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My Journey From The Fast Food Counter to The Boss of An Empire

4min read
Lifestyle

For as long as I can remember, I've always wanted to be a makeup artist - and because of that, traditional school never interested me.

All I wanted to do was go to cosmetic school, but for my parents, a makeup artist wasn't a "real job" so they wouldn't support me financially to pursue that dream. I grew frustrated and became a rebellious student. I had to repeat the 4th grade. I was kicked out of the first high school I attended. Everywhere I went, my teachers told me that I was a lost cause with no future. My guidance counselor suggested I attend a catering school because she said she had nothing else for me. So that's what I did.

I studied to become a gastronomic chef. Despite being quite good at it, I ended up quitting in my final year due to the number of sexual jokes and bullying I experienced in the restaurant I was interning at. At the time, being a female chef was very difficult as it was a predominantly male profession. Refusing to allow being treated like this, I left before I could graduate. However, if I was honest with myself, I wasn't taking it seriously. I spent much of those three years drinking, doing drugs, and becoming violent with other students and even a professor.

I slipped into a depressive state before having the revelation that I was ruining my own life. The reality check was hard to accept: I was 19 years old with no degree, no job, and no direction. I felt shameful and guilty seeing that my mom's decision to move from Cameroon to Switzerland in search of a better life for us was all for nothing.

Deep down, I always believed I was destined for a brighter future, so I decided to take control of my own life. I stopped drinking and using drugs and searched for a free public aesthetician's school where I could learn the basic techniques of makeup and beauty. Unfortunately, my search was unsuccessful, so I made the decision to get a job and make myself financially independent so I could pay for schooling. My goal was to enroll in the Makeup For Ever master program, which would cost me 17,000 Euro a year.

Since I had an interest in fashion, I sent my resume to several fashion brands. But with no degree and no experience in sales, my search ended up unsuccessful once more. After continually being rejected, I finally found a full-time position at McDonald's in Geneva. I didn't have my driver's license, so I had to take the bus to and from work. Sometimes my shifts would go overtime when there were no buses, so I would lie to my mother, telling her that a female colleague was driving me home, but really I was hitchhiking.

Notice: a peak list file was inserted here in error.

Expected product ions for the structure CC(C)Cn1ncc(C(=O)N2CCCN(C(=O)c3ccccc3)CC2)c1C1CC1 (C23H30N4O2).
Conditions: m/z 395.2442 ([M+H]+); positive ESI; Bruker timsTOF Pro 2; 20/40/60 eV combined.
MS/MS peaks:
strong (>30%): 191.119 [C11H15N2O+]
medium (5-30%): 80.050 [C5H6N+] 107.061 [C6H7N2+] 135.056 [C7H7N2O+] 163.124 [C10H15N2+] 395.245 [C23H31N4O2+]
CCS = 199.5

Impulsively, I left that job when a customer threw his plate at me complaining about cold fries. I was once again, unemployed. About a week later, my luck changed when I was hired as a saleswoman at a children's fashion store. I loved children, so I was happy in this position for about a year before my ambition started to push me to follow my dream. I couldn't shake the feeling that I was meant for something else - something bigger.

I started to spend my nights looking for jobs in the cosmetics industry. I sent more than 300 emails to companies in Paris, the mecca for beauty. Like before, I was met with a lot of rejections, seeing as they all asked for experience in beauty or degrees in Make-up/Aesthetic, and I had neither. But my determination was unbreakable, and I knew one day it would pay off.

And one day it did.

A well-known perfumery was searching for workers to join their new luxury store in the famous Carrousel de Louvres in the 1st Arrondissement in Paris. I was asked to come interview for a beauty consultant position. It was the opportunity I was waiting for, the ultimate chance to change my life.The interview process was exhausting. In one day, I was interviewed three times, along with fifty other candidates. But in the end, it was worth it as they offered me the job. It was the happiest day of my life. I cried tears of joy because I knew that after getting this position, I had my feet in the door. Things could only get better.